Now that the 2018 NFL Draft is in the books, and the roster heading into the offseason is close to finalized—though always fluid—it’s time to take stock of where the Pittsburgh Steelers stand. Specifically where Steelers players stand individually based on what we have seen happen over the course of the past few months.
A stock evaluation can take a couple of different approaches and I’ll try to make clear my reasonings. In some cases it will be based on more long-term trends, such as an accumulation of offseason activity. In other instances it will be a direct response to something that just happened. So we can see a player more than once over the course of the summer as we head toward training camp.
Player: Chris Boswell
Stock Value: Up
Evaluation Type: Moderate, Long-Term
Reason: Focus On Long-Term Extension
Chris Boswell would have made out well no matter what the result was of Monday’s final negotiations toward a long-term contract with running back Le’Veon Bell. Whether he signed or not, the window for negotiation would have ended, and that would shift the focus to the fourth-year kicker.
Boswell, who became the first Steelers kicker in decades last season to make the Pro Bowl, his entering his fourth season, having received a second-round restricted free agent tender, but the intention all along has been to sign him to a long-term contract.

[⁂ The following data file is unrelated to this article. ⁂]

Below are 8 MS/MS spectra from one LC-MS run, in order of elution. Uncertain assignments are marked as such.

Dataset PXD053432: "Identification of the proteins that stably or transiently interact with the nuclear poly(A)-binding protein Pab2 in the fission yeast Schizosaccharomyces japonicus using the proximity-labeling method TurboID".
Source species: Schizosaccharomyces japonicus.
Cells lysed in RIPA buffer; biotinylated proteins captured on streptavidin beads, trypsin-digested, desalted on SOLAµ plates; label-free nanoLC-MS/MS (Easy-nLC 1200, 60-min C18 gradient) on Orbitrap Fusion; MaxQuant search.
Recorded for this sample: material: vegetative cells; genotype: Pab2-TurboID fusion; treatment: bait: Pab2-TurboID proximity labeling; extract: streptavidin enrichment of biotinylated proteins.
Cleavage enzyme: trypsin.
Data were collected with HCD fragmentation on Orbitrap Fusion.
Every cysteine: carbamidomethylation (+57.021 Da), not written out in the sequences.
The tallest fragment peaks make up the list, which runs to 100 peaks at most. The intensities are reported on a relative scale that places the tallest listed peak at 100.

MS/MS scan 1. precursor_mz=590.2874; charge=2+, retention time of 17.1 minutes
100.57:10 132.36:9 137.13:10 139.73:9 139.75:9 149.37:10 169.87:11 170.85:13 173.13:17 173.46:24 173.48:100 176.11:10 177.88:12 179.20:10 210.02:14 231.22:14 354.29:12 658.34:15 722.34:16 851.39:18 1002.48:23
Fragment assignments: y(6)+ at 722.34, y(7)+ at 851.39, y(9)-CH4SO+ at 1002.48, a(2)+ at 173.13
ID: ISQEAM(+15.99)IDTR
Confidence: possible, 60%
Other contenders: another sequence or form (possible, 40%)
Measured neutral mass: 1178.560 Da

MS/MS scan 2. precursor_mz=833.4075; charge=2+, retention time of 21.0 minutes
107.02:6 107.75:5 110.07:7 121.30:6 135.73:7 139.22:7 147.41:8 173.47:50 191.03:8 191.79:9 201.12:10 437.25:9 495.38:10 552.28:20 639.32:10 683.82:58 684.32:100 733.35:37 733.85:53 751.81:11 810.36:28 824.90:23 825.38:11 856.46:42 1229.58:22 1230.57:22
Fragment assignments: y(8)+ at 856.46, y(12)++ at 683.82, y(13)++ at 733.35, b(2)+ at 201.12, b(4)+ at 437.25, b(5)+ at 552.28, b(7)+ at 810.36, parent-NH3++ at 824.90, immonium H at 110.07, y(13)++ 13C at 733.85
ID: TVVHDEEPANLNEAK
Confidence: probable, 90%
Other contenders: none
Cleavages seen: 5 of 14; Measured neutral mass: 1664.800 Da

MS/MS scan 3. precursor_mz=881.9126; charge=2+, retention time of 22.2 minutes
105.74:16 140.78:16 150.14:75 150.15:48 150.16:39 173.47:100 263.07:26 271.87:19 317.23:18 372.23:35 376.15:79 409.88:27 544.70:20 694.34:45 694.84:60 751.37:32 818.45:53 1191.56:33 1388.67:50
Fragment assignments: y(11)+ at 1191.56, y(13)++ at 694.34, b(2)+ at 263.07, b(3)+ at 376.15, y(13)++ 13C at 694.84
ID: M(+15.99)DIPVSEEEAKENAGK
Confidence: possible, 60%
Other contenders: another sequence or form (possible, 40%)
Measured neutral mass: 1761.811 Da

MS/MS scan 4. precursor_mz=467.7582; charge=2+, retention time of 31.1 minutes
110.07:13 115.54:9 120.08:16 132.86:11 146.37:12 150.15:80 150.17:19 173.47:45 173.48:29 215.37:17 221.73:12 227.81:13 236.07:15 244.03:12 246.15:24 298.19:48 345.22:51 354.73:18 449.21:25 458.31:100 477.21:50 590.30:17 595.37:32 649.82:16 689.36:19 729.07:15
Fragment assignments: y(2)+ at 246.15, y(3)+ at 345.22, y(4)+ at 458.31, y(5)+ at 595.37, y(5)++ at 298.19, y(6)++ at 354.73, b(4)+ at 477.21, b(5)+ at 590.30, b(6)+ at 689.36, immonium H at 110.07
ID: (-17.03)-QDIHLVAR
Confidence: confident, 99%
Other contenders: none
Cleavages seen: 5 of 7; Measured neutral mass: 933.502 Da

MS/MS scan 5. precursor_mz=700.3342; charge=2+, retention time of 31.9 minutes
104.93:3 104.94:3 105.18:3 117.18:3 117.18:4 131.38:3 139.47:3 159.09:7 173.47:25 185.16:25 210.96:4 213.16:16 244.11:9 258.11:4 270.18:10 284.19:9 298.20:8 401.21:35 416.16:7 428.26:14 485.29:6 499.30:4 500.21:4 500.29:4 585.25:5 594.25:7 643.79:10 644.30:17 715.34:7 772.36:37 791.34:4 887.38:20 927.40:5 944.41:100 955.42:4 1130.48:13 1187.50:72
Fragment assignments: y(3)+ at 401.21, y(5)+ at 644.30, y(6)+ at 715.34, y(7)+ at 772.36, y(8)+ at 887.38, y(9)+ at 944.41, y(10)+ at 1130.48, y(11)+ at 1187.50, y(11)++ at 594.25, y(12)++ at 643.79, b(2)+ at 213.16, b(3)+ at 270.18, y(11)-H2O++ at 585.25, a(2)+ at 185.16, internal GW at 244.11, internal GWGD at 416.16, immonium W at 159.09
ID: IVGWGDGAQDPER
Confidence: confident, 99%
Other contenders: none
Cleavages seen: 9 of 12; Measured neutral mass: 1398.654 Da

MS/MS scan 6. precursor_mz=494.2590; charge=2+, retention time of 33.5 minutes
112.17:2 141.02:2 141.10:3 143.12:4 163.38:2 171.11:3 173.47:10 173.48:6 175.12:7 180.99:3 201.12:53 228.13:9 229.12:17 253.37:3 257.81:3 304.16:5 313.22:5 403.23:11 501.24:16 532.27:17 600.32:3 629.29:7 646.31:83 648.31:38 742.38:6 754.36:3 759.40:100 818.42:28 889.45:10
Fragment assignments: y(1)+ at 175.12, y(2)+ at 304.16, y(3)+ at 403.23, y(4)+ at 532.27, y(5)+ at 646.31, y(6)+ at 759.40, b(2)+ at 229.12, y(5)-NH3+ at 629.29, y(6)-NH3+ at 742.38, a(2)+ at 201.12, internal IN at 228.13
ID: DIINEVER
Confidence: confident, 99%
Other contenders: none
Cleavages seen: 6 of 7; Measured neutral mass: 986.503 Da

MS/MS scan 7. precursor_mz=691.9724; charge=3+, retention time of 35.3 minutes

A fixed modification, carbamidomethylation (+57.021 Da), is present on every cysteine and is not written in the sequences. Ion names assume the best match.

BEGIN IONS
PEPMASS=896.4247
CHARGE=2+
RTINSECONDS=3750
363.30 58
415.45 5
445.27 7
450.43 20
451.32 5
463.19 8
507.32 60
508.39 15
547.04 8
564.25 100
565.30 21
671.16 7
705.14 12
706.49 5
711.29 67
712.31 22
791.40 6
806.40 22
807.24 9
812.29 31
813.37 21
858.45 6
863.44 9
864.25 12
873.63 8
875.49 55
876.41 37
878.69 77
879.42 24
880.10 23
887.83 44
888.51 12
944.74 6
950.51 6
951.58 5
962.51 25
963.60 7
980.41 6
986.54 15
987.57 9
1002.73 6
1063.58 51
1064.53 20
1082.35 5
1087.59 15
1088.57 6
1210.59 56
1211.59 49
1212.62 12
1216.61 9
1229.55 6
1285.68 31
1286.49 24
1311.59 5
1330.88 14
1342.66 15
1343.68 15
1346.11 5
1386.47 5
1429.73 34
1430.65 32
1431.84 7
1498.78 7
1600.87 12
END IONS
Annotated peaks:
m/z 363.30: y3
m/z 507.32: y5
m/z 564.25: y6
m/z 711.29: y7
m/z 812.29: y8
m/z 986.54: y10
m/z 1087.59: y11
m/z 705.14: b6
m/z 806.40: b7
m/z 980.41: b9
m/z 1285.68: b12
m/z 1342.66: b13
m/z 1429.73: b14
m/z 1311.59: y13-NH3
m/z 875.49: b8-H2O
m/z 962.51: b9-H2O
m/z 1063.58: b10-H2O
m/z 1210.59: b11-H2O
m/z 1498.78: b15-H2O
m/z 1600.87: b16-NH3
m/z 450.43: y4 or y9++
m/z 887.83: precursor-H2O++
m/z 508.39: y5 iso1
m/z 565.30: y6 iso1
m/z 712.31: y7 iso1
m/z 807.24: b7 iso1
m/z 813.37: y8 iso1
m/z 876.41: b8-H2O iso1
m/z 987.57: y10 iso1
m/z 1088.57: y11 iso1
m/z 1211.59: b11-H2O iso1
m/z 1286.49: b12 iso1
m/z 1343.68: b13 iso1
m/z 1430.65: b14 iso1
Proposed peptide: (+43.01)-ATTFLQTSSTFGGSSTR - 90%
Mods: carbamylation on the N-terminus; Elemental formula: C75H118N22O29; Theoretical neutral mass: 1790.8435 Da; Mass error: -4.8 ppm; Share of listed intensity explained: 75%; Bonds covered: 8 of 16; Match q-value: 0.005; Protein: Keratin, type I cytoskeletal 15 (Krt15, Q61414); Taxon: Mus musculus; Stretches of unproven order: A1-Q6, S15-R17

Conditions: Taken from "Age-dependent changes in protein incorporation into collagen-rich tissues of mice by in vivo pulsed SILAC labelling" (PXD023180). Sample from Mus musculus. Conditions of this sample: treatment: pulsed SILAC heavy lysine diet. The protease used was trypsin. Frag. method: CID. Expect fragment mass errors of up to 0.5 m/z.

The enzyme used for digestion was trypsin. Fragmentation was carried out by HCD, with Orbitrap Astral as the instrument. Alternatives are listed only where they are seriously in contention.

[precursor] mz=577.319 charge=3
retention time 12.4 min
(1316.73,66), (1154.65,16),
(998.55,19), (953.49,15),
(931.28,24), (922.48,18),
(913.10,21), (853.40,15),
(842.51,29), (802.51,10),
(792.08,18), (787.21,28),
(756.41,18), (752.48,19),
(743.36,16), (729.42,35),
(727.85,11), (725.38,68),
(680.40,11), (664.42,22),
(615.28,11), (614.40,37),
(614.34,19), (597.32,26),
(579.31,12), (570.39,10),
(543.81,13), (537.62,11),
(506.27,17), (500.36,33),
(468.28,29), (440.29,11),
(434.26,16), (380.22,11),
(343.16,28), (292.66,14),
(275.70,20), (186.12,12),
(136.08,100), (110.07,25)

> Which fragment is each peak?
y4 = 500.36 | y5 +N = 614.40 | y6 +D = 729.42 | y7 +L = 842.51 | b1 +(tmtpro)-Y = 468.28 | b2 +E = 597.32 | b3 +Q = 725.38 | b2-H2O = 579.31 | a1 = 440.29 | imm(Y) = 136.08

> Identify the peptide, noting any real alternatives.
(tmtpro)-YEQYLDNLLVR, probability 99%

There was even talk of wanting to do that last year as an exclusive rights free agent, which is the same thing that they did for left tackle Alejandro Villanueva, but either it never really developed or Boswell was willing to push through another season for better leverage.
He may never have better leverage than he does not, at least not before hitting the open market. But he made the Pro Bowl and set franchise records for field goals made and total points scored in a single season. He connected from 50 yards away four out of four times and hit four game-winners in the final minute, with three of them being at the final second.
It was truly a great season for him, priming him for his future, offering up a year that would be hard to duplicate when you factor everything in together, including the game-winners. He has about as big a bargaining chip as he can possible have without being on the open market.
And then you have to consider how kickers have been getting paid lately. A quick scoot over to Over the Cap shows that things have been good for them. Graham Gano and Ryan Succop signed long-term deals paying them $4 million per season or more. There are now five kickers at or above that threshold.
Under the second-round restricted free agent tender, Boswell is slated to earn just over $2.9 million this season. That’s enough of a boost from his first three seasons to tide him over he if doesn’t get the deal he wants this year, and the Steelers could franchise tag him in 2019 if necessary.